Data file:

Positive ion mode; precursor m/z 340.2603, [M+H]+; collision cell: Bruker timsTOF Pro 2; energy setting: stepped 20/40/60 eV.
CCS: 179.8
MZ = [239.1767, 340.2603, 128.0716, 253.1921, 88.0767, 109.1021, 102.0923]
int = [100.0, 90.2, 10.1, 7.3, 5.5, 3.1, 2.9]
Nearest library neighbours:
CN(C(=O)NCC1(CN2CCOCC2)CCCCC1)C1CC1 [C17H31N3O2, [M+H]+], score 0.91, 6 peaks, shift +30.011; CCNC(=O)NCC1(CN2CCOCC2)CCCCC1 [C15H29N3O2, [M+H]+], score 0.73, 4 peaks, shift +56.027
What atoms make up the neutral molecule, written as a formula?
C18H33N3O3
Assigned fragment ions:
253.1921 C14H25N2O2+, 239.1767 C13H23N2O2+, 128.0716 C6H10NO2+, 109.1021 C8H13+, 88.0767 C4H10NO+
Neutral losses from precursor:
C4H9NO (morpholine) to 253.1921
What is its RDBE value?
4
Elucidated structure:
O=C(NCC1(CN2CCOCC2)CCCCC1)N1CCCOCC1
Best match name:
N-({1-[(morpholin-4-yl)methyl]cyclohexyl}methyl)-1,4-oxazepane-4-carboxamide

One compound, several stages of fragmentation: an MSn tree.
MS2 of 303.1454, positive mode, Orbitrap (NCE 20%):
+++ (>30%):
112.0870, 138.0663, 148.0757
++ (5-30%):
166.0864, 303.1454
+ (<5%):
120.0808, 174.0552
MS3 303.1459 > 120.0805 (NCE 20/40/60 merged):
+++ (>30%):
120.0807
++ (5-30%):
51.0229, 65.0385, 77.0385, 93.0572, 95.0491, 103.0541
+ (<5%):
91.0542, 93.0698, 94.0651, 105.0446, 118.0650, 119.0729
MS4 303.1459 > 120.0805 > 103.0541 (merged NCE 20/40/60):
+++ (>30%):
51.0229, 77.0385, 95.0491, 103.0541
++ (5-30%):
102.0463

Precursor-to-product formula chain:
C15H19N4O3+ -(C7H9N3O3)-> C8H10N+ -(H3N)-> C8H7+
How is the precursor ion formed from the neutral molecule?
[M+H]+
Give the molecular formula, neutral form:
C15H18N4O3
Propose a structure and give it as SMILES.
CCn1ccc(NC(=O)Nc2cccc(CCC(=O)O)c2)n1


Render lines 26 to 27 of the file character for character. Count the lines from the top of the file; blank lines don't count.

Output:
120.0808, 174.0552
MS3 303.1459 > 120.0805 (NCE 20/40/60 merged):